UPDATED Feb. 27th, 2013 …well after rigorous debate today, SB 250 was kept in committee barely. It’s obvious that Chairman Kelsey has been against this bill all along. Ignoring all examples given to him and cherry picking the quotes that support his position. Senator Brian Kelsey, thinks the Civil War settled everything as to the supremacy of the US Government. How closed minded is this of him? Very close minded. It is obvious today Kelsey completely ignored the historical information given by retired Constitutional Lawyer of Tennessee Publius Huldah and a representative from the Tennessee Tenth Amendment Center. You can watch today’s 11am Judiciary Committee meeting here. Down at the bottom of the video window, you can click on SB 0250 and skip the other bills debated and go directly to the 2nd Amendment Preservation Act debate on who has the final say in unconstitutional laws….the States, the People or the courts. We here in West Tn need to work on Senator Stevens from Huntingdon, as he has said he represents Conservative ideas. Well he didn’t today. Please call or write Mr Stevens to support SB 250 …The 2nd Amendment Preservation Act for Tennessee and be polite.
Here are Mike Maharrey of the Tenth Amendment Center and retired Constitutional Lawyer from Tn., Publius Huldah giving their testimony today on the original intent of the Founding Fathers on the Supremacy Clause in the Constitution and nullification of unconstitutional laws passed by the federal governmetn that is authorized by the States.
Senator John Stevens
District 24 — Benton, Carroll, Gibson, Henry, Obion, and Weakley Counties — Map
161 Court Square
Huntingdon, TN 38344
301 6th Avenue North
Suite 3, Legislative Plaza
Nashville, TN 37243
Phone (615) 741-4576
Fax (615) 253-0161
Senator Brian Kelsey thinks that the Bill of Rights doesn’t apply to you if the feds decide otherwise. He doesn’t understand the Supremacy clause doesn’t apply to unconstitutional laws. He needs to hear from Tennesseans on this issue to nullify unconstitutional federal gun control laws.
Tell him he’s wrong.
Senate Judiciary Chairman Brian Kelsey, comparing himself at one point to Andrew Jackson in 1832, managed to delay Tuesday a vote on legislation that declares Tennessee has a right to nullify federal gun laws and charge federal agents enforcing them with committing a felony.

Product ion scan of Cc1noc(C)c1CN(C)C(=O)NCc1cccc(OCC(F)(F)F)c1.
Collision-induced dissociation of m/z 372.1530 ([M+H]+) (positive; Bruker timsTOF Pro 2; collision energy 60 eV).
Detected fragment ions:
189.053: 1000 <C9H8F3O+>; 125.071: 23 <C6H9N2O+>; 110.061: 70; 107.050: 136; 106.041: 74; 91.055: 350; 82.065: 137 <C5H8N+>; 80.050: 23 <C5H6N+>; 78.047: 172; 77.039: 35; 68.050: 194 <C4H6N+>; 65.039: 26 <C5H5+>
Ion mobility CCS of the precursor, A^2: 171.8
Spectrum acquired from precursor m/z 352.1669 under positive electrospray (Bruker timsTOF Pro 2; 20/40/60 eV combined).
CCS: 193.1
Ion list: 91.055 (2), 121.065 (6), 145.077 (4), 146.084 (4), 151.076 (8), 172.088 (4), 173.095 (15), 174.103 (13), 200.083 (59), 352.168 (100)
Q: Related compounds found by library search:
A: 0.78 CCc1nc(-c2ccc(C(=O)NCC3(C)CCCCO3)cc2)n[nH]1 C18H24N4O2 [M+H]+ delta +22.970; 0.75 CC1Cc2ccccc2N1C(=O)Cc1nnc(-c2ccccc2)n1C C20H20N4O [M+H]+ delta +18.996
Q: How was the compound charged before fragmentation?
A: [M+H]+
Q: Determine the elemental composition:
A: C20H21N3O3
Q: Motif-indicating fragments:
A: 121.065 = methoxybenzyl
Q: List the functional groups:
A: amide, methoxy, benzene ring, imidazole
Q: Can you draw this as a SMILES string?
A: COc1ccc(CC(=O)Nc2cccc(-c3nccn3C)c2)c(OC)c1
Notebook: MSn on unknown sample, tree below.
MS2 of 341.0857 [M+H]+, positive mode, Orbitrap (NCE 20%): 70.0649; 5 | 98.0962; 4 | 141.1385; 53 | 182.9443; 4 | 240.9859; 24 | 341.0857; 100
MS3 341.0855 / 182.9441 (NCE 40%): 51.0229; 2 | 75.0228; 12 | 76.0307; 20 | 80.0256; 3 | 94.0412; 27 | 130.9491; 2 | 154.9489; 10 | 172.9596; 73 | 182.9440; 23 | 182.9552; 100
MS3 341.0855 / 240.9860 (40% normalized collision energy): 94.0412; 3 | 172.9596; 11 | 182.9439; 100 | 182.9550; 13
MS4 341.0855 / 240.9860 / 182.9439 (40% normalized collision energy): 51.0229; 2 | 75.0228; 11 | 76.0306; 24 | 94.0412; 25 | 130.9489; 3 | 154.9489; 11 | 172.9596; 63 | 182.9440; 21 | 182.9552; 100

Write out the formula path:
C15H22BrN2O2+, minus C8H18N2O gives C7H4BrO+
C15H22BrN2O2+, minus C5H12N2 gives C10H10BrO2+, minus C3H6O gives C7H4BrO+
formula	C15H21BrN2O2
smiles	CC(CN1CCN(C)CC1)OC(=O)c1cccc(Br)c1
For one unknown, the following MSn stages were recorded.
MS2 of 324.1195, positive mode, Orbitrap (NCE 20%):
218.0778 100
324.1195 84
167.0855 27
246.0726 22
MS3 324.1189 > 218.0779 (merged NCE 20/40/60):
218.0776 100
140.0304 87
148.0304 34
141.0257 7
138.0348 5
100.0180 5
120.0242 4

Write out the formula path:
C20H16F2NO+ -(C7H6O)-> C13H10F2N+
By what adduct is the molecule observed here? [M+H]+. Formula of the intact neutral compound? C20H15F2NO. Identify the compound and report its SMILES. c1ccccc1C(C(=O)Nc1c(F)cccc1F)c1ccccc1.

The committee voted 5-4 to grant Kelsey’s call to postpone a vote on the proposal (SB250) for one week while he seeks a legal opinion from state Attorney General Bob Cooper on whether it would violate the U.S. Constitution.
Sponsor Sen. Mae Beavers, R-Mount Juliet, said the U.S. Constitution authorizes states – through their legislatures – to decide the validity of federal laws.
She understands that lawyers believe the Supreme Court is the “ultimate arbitrator” of constitutionality, Beavers said, and that has allowed justics “setting themselves up as a dictator” and “generation after generation we have just accepted that.”
But that is wrong, she said, and the 10th Amendment lets states decide what laws are constitution and which can be ignored or nullified.
Beavers’ view was reenforced by June Griffin of Dayton, who heads the Tennessee Commission on the Bill of Rights. Griffin said Tennessee’s own constitution cast upon legislators – and sheriffs around the state – a duty to resist federal intrusion by supporting the bill.
“I fear what will come under God if we do not get these guarantees from our legislators,” said Griffin of the bill.
But Kelsey and two other attorneys on the committee — Sens. Doug Overbey, R-Maryville, and Lowe Finney, D-Jackson – posed multiple critical questions about whether Beavers’ bill itself was unconstitutional.
Kelsey told Beavers that Andrew Jackson, as president, faced a crisis when South Carolina sought to nullify federal tariffs that was resolved in favor of federal supremacy when “the state very wisely backed down at the last second, pushing off the Civil War for another 20 years.”
“I feel somewhat similar to him (Jackson) in this instance,” said Kelsey.
Overbey said the bill raised a question of unconstitutional “vagueness” because it is unclear on what laws – presumably those already on the books and those that may come in the future — would trigger nullification and criminal prosecution of federal agents.
Finney noted that a Class B felony, the punishment for federal authorities enforcing unconstitutional laws in Tennessee, is typically reserved for such serious crimes as attempted murder. He said this raised a constitutional question on the appropriateness of the penalty.
Beaver’s bill is presented as an amendment to the Tennessee Firearms Freedom Act, passed in 2009. That law says that if a gun is manufactured in Tennessee, then kept within the state’s borders, it is not subject to federal gun regulations. The new version says all gun laws deemed unconstitutional by state authorities — regardless of where the weapon is made – are invalid in Tennessee.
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